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To save time and money each spring, I decided to upgrade my mailbox with a creeping phlox garden bed: a plant that will fill in the garden bed over time and return every year!
For the last six years, it’s been kind of a ritual for me to periodically change the annuals in the garden bed beneath the mailbox. From geraniums to vinca to marigolds to snapdragons, this little area has been a neat spot to help me learn the basics of what flowers grow best in my yard, the kind of care they need, etc. And as much fun as it has been to put my growing (pun-intended) gardening skills to the test, I felt like spring’s early arrival signaled a major shift in this house.
For one, my front yard no longer looks like a drab, brown mess thanks to a blanket of pine straw:
Now that the pine trees have been (for the most part) removed and the remaining foliage pruned back, the bright sun has been beaming down on my front lawn and pouring light into the front windows. Sure, to the uninformed eye, it’s still just a lawn full of weeds. But to me, it’s also a lawn… and seeing this much green outside of my windows is making me very, very happy.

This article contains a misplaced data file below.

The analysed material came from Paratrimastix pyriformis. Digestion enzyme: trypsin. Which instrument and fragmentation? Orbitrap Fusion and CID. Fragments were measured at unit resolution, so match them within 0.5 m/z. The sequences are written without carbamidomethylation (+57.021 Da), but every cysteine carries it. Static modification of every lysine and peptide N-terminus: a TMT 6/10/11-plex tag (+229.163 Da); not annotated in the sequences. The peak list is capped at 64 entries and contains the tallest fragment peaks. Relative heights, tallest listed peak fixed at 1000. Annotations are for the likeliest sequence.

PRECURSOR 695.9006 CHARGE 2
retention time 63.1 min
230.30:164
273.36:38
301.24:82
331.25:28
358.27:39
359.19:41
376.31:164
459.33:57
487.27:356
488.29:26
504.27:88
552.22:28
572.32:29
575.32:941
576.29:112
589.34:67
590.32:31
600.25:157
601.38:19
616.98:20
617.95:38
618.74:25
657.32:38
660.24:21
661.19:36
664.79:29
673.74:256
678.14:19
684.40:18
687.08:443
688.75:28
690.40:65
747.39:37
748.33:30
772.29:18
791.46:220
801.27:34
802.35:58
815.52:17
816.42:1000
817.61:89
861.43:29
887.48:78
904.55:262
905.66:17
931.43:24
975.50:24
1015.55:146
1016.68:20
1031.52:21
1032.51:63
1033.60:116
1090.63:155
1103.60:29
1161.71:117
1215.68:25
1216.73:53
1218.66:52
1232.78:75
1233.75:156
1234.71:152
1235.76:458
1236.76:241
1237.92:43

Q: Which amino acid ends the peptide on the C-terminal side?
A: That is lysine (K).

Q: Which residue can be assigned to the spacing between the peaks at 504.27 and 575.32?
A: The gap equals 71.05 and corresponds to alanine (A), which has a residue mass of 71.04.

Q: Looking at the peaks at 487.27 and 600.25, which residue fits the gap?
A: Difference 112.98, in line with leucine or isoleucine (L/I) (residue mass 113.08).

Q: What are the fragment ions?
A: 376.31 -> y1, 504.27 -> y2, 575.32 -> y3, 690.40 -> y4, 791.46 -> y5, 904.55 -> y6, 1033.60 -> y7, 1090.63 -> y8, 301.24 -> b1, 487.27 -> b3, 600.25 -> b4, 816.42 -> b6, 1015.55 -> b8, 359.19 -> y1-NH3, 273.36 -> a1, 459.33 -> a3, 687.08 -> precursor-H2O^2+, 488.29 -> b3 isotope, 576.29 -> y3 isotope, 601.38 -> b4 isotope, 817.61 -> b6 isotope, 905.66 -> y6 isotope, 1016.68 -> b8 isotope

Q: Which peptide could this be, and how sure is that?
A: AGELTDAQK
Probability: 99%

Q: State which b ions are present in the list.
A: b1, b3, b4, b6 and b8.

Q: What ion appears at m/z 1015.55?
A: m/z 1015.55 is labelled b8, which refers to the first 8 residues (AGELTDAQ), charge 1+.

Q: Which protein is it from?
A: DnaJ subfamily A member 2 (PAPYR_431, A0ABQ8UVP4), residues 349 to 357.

With each passing year, I feel like I have sufficiently proven to myself that I can, in fact, grow healthy and beautiful (even sometimes overgrown!) flowers. I also realized that unlike many of the other outdoor projects I have spent my time on, the mailbox and the front garden are the only two spaces where I have deliberately avoided making a permanent decision on. I guess I kind of always expected that to be the case—adding new flowers as I saw fit each season—but until I found a good enough reason, I was content to just keep trying out new ideas. That is, until I saw this: